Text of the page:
Of all possible allergic reactions, the wheals that come from bed bug bites may be the most horrifying. “One aspect of the medical effects of bed bug bites that is almost never addressed is the significant psychological distress caused by the bites,” noted Stephen L. Doggett, Senior Hospital Scientist at Westmead Hospital, New South Wales, Australia. “This is a very real health problem and should not be ignored.”
Bed bug infestation is on the rise, Doggett reported. The adults are about the size of an apple seed, and are most commonly found along mattress beading (the rope-like trim around the top of typical mattresses). They live on human blood. Most bites occur at night while the victim is asleep. Bed bugs inject saliva into their bite sites to prevent coagulation of the blood. This saliva contains protein fractions that produce allergic reactions. It may take several days for skin lesions to develop. Some people develop bullous eruptions with fever and malaise. Anaphylaxis has been reported in rare cases.
Bed bug bites have been misdiagnosed as many other conditions, including:
1. Bites from other insects, including mosquitoes and spiders
2. Scabies, a contagious skin disease caused by tiny mites
3. Food allergies
5. Antibiotic reactions
6. Staphylococcus infections
7. Chicken pox
Since bed bugs suck blood, there is concern in the medical community that these insects may be able to transmit infectious disease. Pascal Delaunay and colleagues in France provided a review of 45 candidate pathogens that have at least some potential to be transmitted by bed bugs. Hepatitis B virus is the leading suspect, but so far there is no proof that bed bugs are effective disease vectors.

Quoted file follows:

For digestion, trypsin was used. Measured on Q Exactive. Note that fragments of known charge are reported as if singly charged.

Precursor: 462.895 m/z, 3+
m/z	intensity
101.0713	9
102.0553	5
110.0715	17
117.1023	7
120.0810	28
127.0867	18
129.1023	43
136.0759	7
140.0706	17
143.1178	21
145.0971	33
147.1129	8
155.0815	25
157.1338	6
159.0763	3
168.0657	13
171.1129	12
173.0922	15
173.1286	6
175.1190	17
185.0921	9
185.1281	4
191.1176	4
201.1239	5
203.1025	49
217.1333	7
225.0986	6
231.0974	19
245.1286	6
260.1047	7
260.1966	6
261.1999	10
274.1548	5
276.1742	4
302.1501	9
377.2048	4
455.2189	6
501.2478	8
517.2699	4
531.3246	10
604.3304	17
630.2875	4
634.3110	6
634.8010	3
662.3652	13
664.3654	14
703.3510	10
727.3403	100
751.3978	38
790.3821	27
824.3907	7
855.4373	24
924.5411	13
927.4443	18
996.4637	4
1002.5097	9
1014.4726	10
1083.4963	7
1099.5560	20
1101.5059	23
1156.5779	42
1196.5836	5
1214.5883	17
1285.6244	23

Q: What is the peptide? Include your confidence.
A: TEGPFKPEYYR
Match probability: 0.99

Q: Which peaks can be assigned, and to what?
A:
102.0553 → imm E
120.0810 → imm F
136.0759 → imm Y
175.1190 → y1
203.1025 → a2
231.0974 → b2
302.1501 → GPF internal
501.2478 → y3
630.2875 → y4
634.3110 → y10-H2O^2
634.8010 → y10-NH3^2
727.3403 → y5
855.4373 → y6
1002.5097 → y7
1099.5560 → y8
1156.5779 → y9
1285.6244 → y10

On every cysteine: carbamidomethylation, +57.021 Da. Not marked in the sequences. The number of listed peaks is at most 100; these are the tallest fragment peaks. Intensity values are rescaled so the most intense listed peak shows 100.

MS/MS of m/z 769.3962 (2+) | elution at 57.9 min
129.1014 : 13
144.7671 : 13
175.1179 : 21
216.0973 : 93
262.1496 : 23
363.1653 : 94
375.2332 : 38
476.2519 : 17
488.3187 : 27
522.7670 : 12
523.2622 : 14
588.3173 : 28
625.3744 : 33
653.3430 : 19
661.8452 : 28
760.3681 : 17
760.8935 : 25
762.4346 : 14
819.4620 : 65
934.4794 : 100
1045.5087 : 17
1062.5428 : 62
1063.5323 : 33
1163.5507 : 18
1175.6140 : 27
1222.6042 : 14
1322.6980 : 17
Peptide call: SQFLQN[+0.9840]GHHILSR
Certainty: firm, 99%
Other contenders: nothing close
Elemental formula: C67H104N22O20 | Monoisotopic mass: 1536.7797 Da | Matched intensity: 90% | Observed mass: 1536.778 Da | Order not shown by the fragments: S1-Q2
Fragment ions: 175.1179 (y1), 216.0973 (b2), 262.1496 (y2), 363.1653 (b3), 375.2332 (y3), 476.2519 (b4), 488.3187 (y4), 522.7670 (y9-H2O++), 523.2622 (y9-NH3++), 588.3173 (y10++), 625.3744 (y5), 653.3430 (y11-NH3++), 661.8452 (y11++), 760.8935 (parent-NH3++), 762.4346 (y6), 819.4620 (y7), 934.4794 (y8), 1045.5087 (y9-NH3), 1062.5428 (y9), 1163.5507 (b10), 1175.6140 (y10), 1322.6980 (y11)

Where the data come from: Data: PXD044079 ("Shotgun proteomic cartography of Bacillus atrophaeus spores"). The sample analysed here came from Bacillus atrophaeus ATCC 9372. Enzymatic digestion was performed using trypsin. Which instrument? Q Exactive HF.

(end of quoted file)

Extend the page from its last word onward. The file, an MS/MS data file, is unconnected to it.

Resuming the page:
The possibility of HIV transmission raises special concerns. In lab experiments, HIV survived for 8 days in bed bugs. However, the virus did not replicate and was not transmitted to lab animals. “Therefore, to date, HIV is no longer a valid candidate pathogen for bedbug-borne transmission,” Delaunay concluded.
Both Delaunay and Doggett recommended professional pest control measures for bed bug infestations. The insects can hide in many areas, so it's not enough to clean or even replace the bed. Delaunay added that fumigants are frequently used by nonprofessionals, but are not effective.
For treatment, Doggett recommended that doctors consult the review by Dr. Jerome Goddard and Dr. Richard deShazo of Mississippi State University. Options include antihistamines, corticosteroids, antibiotics, and epinephrine.
1. Delaunay P et al, “Bedbugs and infectious diseases”, Clin Infec Dis. 2011 January 5; 52(2): 200-10.
2. Doggett SL et al, “Bed bugs: What the GP needs to know”, Aust Fam Physician 2009 Nov; 38(11): 880-4.
3. Goddard J et al, “Bed bugs (Cimex lectularius) and clinical consequences of their bites”, JAMA 2009 Apr 1; 301(13): 1358-66.
Reviewed July 12, 2011
by Michele Blacksberg R.N.
Edited by Alison Stanton
Linda Fugate is a scientist and writer in Austin, Texas. She has a Ph.D. in Physics and an M.S. in Macromolecular Science and Engineering. Her background includes academic and industrial research in materials science. She currently writes song lyrics and health articles.